Why So Many Stingray, Shark Sightings at the Jersey Shore? [AUDIO]
It's not every day we hear about stingrays and sharks chasing folks out of the water at the Jersey Shore.
But, swimmers have been ordered out of the ocean on more than one occasion this week, in Spring Lake, Lavallette and Loch Harbor, as a result of stingrays being spotted in the shallow waters along the coast.
Apparently the stingrays make their way in every year at this time to feed according to Bob Schoelkopf, Founding Director of the Marine Mammal Stranding Center in Brigantine. There have also been some shark sightings as well.
"The stingrays come every year at this time to feed on the baby clams that are in the surf. Their mouths are at the bottom of their body. They swim along in the shallows, take scoops of sand up with clams, filter out the sand and eat the clams," he said. "These animals are wild. They're not used to being touched or petted. That tail and that barb are there for defensive purposes to protect themselves. They don't know if you're being friendly with them or aggressive. If they feel someone on them or trying to touch them or pick them up, they're going to use that barb."
Loch Arbor closed the beach after 15 to 30 stingrays were seen. "Most likely they close the beaches as a precaution," said Schoelkopf. "They don't want anyone stepping on them because they wouldn't want to see someone impaled with the barb as it can be quite painful."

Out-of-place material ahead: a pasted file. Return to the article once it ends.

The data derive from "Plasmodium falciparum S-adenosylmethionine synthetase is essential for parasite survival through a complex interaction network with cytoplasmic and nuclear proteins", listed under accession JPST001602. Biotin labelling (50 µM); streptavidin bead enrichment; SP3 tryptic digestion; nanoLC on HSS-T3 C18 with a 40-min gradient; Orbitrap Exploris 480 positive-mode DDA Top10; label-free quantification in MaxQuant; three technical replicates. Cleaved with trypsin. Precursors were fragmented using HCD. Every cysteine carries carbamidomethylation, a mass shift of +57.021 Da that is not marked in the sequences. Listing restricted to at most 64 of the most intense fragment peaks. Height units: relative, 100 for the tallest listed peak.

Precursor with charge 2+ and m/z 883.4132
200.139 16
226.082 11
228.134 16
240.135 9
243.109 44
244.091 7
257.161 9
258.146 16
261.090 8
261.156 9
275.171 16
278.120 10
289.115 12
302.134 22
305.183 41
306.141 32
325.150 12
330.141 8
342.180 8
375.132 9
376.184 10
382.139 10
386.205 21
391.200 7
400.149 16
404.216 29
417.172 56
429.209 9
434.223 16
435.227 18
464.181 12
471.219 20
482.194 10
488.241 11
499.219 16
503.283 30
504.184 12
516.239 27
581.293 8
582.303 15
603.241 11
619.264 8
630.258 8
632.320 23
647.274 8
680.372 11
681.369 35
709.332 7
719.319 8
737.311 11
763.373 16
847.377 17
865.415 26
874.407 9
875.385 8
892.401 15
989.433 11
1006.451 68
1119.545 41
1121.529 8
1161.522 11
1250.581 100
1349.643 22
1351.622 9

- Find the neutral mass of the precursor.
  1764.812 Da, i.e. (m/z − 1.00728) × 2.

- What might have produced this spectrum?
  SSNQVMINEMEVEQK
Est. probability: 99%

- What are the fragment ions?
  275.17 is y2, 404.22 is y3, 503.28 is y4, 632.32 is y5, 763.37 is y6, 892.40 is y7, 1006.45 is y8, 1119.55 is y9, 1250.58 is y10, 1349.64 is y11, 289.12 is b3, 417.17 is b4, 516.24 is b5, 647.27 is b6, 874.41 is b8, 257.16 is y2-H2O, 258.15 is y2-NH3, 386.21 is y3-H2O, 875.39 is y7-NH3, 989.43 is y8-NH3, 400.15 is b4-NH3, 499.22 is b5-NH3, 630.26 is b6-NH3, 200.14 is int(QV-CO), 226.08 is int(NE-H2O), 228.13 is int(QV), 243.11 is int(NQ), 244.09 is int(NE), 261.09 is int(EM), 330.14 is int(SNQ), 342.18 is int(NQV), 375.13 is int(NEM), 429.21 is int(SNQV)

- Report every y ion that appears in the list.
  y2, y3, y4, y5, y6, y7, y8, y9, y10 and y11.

"It's also very natural in the summertime for sharks to come out and feed because there is plenty of food for them. There's mackerel, bluefish, kingfish and flounder. All the different types of fish we fish for, the sharks like too," said Schoelkopf.
"We have bull sharks, hammerhead sharks and others in New Jersey. In fact, great whites are born in the back bays of the state waters in the spring. Two or three weeks ago, there was a seven or eight foot great white seen in the Atlantic City area. They're there every year and we've never had any reports of fatalities or anyone getting bitten. Shark attacks in New Jersey are very rare. In fact, the last one was in the 1930s in this area."
So, what do you do if you see a stingray or shark in the water?
"Get out of the water. Usually lifeguards are your first eyes of defense and if they tell you to get out of the water, it's usually for a good reason," he said.